My mother died on October 9, 2003.   That morning, I had beseeched Kaiser Redwood City to put me back on a medication called Klonopin, being as the past three years under the medication Gabapentin had been extremely challenging for me.    While it is true that the combination of the med switch and my mother’s death triggered what psychiatry calls a “first time manic episode,” and it is true that I lost a $50,000 annual income, a home, a car, and all my professional accounts in the process, there is a deeper truth at work here.

The full extent to which my relationship with my mother ensured on a daily basis the type of sanity I needed to function in the workaday world of the Mainstream was something I was not to grasp until years later.   Essentially, hearing of her death so soon after many of my senses were being dulled by 6mg/day of a powerful sedative — the highest legal dosage at the time — resulted in my blocking out the feeling of every interaction I had ever known with the person with whom I was undoubtedly the closest.

Like the motherless child whom I was, I then began to seek her guidance and comfort through the many disparate, detached figures of authority whom I soon found in the vast cosmic orphanage that is Homelessness.   The horrible degree to which her nurturing love was cloned by the callous manipulations of an impassive band of power-hungry scoundrels was something I would have to face fully, were I ever to come to know the true identity of my actual enemy in life.

The manner in which my mother represented the Mainstream needed to be understood and embraced in completion, if I were ever to succeed in crafting a life free of her restrictions, and full of the independent identity that is mine and mine alone.

It will take me two more posts to drive the point home.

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Dangers of Liberation (Part Four)

This is the fourth in a seven-part series I am posting on consecutive Thursdays.  Though the series is only quasi-chronological, I urge you to leaf through the first three first.  

Soren Kierkegaard (1813-1855) Drawing by Granger

The Danish philosopher Søren Kierkegaard referred to the moment, not as “an atom of time,” but as an “atom of eternity.”  That’s how the moment of August 8, 2006 felt.  One might say that time stood still at that moment, and I had a glimpse of the eternal bliss we might experience in heaven.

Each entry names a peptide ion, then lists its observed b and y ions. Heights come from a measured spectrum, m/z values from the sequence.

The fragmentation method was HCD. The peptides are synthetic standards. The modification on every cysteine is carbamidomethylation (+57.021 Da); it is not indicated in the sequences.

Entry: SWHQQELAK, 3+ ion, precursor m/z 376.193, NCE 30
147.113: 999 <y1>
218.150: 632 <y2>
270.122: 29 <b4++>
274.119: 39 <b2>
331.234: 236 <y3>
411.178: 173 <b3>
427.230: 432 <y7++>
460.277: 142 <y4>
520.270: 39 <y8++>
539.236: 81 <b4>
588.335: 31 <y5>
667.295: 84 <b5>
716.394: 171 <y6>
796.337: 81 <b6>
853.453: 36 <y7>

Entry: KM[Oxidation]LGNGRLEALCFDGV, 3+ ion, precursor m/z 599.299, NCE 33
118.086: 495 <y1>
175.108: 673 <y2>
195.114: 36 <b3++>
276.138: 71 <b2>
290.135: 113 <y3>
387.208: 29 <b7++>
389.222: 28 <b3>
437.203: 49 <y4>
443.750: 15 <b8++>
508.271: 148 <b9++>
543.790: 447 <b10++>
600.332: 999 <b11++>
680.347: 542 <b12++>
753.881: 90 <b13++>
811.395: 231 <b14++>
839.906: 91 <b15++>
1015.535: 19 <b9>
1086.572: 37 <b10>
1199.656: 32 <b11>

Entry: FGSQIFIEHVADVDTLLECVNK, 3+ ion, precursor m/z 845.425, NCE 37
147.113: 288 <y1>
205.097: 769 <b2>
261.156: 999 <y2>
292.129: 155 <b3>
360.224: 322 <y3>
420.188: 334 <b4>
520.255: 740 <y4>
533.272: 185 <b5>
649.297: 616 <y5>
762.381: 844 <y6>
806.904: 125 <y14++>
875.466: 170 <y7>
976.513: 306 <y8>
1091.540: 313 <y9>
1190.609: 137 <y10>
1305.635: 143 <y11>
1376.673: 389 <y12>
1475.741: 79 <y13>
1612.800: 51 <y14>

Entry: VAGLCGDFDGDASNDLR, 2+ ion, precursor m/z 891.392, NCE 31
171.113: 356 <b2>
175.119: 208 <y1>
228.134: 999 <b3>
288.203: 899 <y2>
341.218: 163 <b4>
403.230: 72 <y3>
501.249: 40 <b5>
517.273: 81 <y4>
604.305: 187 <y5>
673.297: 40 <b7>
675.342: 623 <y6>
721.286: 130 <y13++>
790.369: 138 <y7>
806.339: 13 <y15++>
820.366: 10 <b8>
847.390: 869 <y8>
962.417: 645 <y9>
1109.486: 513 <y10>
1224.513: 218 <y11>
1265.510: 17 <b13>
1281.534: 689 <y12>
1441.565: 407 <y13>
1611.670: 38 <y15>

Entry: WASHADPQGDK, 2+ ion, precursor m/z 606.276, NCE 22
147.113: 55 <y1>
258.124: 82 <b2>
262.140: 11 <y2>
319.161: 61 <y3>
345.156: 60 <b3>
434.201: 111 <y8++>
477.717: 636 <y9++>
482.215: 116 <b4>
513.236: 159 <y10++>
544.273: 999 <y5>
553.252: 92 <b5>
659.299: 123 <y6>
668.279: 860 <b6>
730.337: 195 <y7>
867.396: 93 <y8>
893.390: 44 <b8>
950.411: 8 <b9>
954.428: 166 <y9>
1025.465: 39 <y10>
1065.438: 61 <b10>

This is one reason why I framed this series as I did.   A chronological order of events would not be as meaningful as a spiritual progression, which in a way defies time.  My first day of homelessness was not August 8, 2006 — it was May 17, 2004.  But the night of May 17, 2004 was a night of fright and awful uncertainty, afraid to make myself prone on a bench at the Burlingame CalTrain station, but sitting up all night, nodding off periodically, and watching for cops all the while.

By contrast, the event of August 8, 2006 was one of momentary ecstasy, but where did that moment lead?  Down the tubes fairly quickly, as I recall.  Its memory, however, did not fade.

That memory was in fact felt in retrospect.  For on March 19, 2004, I took a look at my badly beaten car, its front end crunched like an accordion.   As I discovered the freedom of public transportation, of leaving the driving to those more capable than myself, I was granted a foreshadow of the more complete liberation I would know two years in the future.

The horror that marked my final three years in Berkeley was also foretold.  It wasn’t until June 24, 2013 that I first found myself pistol-whipped, as I watched a pair of young hooligans making off with my laptop.   But on some unknown date back in June of 2004, I had known a much more serious violation, of the kind that in civil society it is not thought proper to discuss.

The complex confluence of incongruous influences that comprised the conditions of homelessness was never considered a drain or an overload, in the way that the Mainstream had been.  The overload of the Mainstream was death to my soul. But all the excesses of stimuli that combined to create the Homeless Adventure were health to my spirit, and marrow to my bones.

“Naked I am!” I shouted.  “I am stripped of all I have ever thought I would be!  I have made myself naked and vulnerable in the face of a fully mercurial and often hostile Universe!”

I saw all my possessions be burned to bits before my eyes, the act of an unfeeling young juggaloe who hadn’t slept in days.   I was hurled to the ground by deluded gangbangers, shouting “I’m going to kill you White Motherf—-r!” — as they hit me again and again with the barrels of their guns, on the head I had bowed before them.

Yet through all these atrocities, I found it in myself to sleep on my back without bedroll in a thunderstorm, exerting pelvic thrusts in the direction of the full moon, and reveling.